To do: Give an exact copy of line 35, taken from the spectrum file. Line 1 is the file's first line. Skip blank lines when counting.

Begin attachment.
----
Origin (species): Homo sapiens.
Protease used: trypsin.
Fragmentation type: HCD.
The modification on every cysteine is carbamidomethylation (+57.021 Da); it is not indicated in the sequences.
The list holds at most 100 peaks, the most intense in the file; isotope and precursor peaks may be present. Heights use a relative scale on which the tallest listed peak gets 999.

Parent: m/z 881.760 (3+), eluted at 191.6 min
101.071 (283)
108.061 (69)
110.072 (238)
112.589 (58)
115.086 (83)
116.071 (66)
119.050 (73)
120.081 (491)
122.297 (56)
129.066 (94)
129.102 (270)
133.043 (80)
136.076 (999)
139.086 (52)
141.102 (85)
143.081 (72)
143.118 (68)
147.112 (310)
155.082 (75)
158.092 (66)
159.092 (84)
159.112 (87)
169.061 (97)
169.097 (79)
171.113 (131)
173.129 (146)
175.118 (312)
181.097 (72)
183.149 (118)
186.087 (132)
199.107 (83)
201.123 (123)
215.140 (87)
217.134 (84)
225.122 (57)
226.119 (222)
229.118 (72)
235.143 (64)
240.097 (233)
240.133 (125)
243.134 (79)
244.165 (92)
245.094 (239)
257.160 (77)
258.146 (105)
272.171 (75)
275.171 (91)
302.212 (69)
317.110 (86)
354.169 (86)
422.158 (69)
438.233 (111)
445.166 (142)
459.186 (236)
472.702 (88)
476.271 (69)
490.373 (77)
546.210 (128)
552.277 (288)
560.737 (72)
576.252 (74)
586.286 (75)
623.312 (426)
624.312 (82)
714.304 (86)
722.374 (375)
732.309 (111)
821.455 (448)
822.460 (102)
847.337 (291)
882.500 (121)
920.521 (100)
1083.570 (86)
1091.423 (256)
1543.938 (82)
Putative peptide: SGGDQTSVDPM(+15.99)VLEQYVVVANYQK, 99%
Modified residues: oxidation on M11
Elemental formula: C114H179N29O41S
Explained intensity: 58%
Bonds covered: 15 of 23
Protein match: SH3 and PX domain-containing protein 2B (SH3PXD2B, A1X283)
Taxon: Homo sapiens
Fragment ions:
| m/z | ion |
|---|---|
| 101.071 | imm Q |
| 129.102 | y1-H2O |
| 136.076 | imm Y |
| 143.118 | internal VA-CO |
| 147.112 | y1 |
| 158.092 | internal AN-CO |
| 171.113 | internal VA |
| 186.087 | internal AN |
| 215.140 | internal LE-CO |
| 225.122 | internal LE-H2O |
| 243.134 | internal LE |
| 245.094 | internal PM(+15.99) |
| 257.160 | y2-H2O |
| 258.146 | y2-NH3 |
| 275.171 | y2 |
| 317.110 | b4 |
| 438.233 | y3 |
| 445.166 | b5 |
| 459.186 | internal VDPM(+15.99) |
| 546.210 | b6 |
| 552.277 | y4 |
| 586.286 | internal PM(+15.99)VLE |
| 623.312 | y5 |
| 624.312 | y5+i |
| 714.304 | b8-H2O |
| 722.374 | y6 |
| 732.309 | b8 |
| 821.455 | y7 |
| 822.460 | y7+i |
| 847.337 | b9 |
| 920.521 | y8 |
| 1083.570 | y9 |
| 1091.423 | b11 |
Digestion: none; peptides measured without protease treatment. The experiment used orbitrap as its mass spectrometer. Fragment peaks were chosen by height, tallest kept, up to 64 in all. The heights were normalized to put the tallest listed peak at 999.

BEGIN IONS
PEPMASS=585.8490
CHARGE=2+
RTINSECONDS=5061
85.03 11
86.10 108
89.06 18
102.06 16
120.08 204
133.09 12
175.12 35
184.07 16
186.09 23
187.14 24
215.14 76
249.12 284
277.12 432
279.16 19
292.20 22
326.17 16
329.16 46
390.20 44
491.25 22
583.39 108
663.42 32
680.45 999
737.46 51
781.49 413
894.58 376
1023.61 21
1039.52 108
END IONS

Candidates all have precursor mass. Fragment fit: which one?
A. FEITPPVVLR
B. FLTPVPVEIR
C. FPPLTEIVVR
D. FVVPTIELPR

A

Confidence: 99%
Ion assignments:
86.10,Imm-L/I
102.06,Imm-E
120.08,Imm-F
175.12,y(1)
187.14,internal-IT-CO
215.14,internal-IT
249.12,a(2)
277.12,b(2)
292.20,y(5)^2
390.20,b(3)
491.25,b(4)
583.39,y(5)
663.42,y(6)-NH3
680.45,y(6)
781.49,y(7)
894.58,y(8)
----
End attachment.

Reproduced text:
183.149 (118)